Well-being: Objectivism,subjectivism or sobjectivism? / MacLeod, Andrew.

In: Journal of Happiness Studies, 2014, p. 1-17.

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Abstract

Well-being is defined in a range of different ways, most notably in the psychological and philosophical literatures. A dimensional scheme is presented that locates the variety of approaches to well-being according to how much they define it by a person’s positive subjective state as opposed to requiring the presence of a range of other, more objective life goods (e.g., achievement, relationships, etc.). Adopting a dimensional model allows variations from the traditional subjectivist and objectivist positions, including a variety of mixed subjective and objective (sobjective) positions. Sobjectivist positions vary in the relative weighting of feeling states and more objective elements, as well as how these two different elements are seen as relating to each other. The dimensional model also has the important effect of enabling psychological and philosophical thinking about well-being to be integrated despite their differences in emphases and concerns. A number of different ways that these two aspects can be combined are outlined, including a two-tier model with happiness as a final good and other goods having value to the extent that they lead to happiness.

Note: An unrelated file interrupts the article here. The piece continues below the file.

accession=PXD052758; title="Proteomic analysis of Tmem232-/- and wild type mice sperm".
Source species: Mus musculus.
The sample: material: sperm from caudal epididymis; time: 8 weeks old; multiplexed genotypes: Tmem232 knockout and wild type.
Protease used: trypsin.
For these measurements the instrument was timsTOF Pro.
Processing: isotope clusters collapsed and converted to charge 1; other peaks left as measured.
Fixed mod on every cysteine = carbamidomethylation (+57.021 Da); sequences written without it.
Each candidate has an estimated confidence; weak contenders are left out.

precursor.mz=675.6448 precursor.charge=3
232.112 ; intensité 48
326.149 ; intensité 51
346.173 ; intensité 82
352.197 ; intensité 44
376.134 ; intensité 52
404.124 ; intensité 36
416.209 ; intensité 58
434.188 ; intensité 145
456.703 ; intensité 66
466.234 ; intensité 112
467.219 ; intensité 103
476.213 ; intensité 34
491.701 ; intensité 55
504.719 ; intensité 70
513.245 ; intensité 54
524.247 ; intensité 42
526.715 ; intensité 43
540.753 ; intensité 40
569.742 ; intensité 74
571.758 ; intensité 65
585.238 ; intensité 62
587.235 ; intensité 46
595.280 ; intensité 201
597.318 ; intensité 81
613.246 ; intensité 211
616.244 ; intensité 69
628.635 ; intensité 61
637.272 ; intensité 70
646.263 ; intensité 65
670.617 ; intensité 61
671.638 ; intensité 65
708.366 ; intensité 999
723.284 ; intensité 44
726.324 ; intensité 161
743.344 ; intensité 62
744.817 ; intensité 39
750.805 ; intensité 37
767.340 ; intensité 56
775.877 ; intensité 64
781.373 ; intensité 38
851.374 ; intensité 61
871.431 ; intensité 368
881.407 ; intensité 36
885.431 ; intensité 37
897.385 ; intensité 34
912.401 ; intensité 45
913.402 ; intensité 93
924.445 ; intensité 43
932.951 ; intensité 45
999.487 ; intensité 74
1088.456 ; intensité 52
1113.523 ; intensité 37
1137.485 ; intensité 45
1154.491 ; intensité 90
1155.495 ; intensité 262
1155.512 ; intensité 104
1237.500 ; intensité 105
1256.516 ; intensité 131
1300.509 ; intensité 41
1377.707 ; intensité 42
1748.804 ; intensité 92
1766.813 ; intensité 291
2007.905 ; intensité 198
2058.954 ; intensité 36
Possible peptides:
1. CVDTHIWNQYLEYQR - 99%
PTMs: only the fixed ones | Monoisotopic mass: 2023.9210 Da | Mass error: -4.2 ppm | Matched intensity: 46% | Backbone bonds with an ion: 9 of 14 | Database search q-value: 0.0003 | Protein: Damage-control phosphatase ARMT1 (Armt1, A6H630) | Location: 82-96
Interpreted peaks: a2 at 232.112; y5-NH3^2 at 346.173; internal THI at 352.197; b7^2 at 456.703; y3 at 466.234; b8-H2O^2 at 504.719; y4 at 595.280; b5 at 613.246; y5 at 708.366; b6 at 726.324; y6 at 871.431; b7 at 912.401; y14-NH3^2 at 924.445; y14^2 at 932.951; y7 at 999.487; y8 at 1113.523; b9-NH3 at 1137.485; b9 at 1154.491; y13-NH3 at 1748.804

Original languageEnglish
Pages (from-to)1-17
JournalJournal of Happiness Studies
Early online date13 Aug 2014
DOIs
Publication statusPublished - 2014
This open access research output is licenced under a Creative Commons Attribution-NonCommercial-NoDerivs 3.0 Unported License.

ID: 23258194